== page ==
The anti-gay rhetoric and voting record of Rep. Michele Bachmann (R-Minn.) came under scrutiny this week in the wake of her announcement that she would run for the White House in 2012.
In a speech last week in her hometown of Waterloo, Iowa, the Tea Party favorite pledged to continue advancing conservative causes as she formally declared her candidacy.
“I want to bring a voice, your voice, to the White House, just as I have brought your voice to the halls of Congress to secure the promise of the future for our generation and generations to come,” Bachmann said.
But based on her voting record in Congress since she started representing Minnesota in the U.S. House in 2007, a Bachmann presidency would likely be bad news for LGBT Americans.
In addition to voting against “Don’t Ask, Don’t Tell” repeal and opposing the Employment Non-Discrimination Act, she also opposed hate crimes legislation.
Additionally, Bachmann has called for passage of a federal constitutional amendment that would ban same-sex marriage throughout the country, even though she was elected to Congress too late to vote on such a measure when it came before lawmakers.
As a state senator in Minnesota, Bachmann sponsored legislation to make a ban on same-sex marriage part of the state constitution. The amendment that Minnesota voters will vote on in 2012 is similar to the measure she proposed at that time.
Michael Cole-Schwartz, spokesperson for the Human Rights Campaign, predicted that a Bachmann presidency would mark a major setback for LGBT rights.
“A President Bachmann would mean a wholesale reversal from the gains we’ve seen over the past few years,” Cole-Schwartz said. “Not only would we see policy positions that hurt our families, the level of anti-LGBT rhetoric would no doubt rise as would the use of our community as a political wedge issue.”
The Bachmann campaign didn’t respond to the Washington Blade’s request for comment.
Bachmann could become a major player in the 2012 presidential campaign if she performs well in the early primary states and some experts have speculated that she would make a strong vice presidential pick. A favorite among the Tea Party wing of the GOP, Bachmann is already polling well in her home state of Iowa, where social conservatives tend to fare well in the GOP caucus.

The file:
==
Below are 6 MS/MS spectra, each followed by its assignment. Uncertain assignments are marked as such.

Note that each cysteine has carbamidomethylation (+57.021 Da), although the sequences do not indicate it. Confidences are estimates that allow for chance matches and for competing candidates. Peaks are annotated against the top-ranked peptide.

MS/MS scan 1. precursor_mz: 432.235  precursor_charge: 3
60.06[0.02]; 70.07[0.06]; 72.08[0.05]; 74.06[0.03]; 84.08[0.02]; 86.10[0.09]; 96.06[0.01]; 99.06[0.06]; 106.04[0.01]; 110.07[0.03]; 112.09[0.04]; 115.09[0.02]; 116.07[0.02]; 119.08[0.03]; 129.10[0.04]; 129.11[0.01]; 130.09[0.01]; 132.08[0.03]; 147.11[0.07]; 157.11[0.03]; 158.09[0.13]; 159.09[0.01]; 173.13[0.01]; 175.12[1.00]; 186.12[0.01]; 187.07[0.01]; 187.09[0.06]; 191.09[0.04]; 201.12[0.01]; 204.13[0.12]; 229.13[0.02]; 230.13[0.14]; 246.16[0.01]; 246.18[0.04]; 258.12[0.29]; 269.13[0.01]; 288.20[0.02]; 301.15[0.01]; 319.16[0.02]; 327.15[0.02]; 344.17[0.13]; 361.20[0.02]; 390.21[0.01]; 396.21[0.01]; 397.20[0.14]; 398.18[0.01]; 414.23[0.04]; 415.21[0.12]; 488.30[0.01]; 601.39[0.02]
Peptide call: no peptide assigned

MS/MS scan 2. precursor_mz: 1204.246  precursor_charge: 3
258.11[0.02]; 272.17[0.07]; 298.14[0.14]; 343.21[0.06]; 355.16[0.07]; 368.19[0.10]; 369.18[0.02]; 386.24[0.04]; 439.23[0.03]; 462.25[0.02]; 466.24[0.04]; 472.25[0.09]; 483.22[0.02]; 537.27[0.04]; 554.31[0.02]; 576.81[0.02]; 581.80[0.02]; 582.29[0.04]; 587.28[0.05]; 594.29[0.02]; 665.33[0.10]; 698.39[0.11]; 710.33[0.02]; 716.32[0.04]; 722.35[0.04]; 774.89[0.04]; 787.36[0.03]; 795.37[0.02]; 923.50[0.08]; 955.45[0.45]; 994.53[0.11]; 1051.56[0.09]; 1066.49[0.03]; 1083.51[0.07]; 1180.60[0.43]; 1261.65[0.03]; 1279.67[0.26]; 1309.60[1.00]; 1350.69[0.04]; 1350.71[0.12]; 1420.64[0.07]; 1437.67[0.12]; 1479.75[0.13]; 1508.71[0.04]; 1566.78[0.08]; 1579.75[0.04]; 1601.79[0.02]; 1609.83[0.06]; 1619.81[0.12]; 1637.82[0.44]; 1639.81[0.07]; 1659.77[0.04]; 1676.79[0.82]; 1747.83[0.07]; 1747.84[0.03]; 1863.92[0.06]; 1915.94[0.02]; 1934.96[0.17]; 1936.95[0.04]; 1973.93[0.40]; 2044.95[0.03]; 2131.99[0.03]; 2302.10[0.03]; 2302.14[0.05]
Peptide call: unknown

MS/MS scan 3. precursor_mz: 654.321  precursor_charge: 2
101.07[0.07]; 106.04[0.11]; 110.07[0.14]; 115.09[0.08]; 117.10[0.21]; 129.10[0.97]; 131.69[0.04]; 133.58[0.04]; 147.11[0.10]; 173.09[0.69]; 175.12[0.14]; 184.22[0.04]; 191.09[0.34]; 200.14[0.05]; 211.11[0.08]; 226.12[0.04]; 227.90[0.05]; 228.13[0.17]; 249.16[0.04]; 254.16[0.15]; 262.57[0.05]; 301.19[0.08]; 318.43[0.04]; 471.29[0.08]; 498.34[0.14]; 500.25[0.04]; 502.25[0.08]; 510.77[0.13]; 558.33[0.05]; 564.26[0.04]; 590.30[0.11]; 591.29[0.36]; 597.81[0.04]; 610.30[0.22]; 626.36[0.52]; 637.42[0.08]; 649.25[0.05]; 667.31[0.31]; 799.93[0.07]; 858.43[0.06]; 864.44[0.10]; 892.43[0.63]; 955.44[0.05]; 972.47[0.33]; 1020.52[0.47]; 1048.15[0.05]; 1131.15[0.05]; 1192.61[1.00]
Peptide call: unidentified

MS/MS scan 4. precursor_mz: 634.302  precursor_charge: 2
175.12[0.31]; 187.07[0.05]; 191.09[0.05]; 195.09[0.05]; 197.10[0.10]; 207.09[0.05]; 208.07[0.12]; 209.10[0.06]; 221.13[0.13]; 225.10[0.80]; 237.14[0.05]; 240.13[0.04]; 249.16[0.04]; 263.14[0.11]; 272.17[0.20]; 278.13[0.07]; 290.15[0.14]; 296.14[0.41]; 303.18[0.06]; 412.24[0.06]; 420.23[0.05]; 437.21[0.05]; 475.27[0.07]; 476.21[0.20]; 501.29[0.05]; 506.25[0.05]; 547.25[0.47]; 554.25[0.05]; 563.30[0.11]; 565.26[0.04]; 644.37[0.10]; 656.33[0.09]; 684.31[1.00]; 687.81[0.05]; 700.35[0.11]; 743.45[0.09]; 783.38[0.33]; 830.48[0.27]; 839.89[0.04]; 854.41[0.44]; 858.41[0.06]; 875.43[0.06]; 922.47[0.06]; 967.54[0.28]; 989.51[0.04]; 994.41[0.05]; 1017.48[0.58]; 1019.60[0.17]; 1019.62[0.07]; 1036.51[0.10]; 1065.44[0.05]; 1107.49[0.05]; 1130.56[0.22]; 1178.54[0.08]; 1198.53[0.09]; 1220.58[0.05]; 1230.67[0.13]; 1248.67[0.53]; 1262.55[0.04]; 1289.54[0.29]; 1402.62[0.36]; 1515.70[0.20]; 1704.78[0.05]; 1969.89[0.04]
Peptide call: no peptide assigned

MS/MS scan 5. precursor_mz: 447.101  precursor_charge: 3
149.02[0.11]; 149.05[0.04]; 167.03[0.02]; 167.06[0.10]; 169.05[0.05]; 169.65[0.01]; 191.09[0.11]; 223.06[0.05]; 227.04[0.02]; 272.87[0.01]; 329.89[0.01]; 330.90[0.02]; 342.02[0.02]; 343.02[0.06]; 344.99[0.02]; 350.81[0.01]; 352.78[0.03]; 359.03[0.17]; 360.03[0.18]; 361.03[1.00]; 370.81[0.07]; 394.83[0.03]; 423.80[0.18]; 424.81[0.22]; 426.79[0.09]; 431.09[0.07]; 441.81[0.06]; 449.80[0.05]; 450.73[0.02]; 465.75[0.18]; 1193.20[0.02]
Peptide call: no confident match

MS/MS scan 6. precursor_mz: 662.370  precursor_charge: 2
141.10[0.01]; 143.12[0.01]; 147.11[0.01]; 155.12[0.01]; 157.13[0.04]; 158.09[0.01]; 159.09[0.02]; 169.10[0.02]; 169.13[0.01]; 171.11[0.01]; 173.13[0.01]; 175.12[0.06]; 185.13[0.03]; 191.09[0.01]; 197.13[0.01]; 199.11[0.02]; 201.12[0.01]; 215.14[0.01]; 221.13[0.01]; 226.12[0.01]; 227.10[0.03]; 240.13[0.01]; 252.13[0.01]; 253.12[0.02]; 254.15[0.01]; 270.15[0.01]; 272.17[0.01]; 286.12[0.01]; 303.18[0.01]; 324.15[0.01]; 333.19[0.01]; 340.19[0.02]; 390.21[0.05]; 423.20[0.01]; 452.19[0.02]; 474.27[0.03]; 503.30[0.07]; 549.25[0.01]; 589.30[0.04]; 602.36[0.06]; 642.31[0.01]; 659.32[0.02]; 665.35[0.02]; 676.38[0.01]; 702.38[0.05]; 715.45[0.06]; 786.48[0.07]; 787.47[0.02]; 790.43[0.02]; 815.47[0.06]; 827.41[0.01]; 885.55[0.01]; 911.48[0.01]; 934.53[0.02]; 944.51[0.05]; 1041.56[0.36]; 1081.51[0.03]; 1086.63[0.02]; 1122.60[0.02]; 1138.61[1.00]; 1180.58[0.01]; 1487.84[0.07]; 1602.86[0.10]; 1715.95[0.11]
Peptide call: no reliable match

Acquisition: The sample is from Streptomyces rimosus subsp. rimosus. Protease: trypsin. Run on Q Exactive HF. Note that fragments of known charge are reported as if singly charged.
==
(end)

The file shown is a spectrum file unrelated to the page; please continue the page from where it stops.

According to a poll published June 26, Bachmann is nearly tied in Iowa with frontrunner, former Massachusetts Gov. Mitt Romney. The Des Moines Register Iowa Poll found that Romney was favored by 23 percent of likely Republican caucus-goers while Bachmann was supported by 22 percent.
Additionally, a poll published Wednesday by Public Policy Polling found Bachmann would place a strong second in the New Hampshire primary, even though the GOP in the state has more libertarian leanings. Romney leads in the state with the support of 25 percent of respondents, but Bachmann comes in second at 18 percent. She jumped 14 points in the last three months.
Bachmann has said recently that marriage should be left to the states to decide. However, she has always reiterated her support for the Federal Marriage Amendment — a contradiction because ratification of that measure would define marriage at the federal level.
During her appearance June 13 in the Republican presidential debate, Bachmann called for enactment of a Federal Marriage Amendment as she said she wouldn’t interfere with New Hampshire’s law allowing same-sex marriage.
“I do support a constitutional amendment on marriage between a man and a woman, but I would not be going into the states to overturn their state law,” Bachmann said.
Also during the debate, Bachmann said she would have kept “Don’t Ask, Don’t Tell” in place.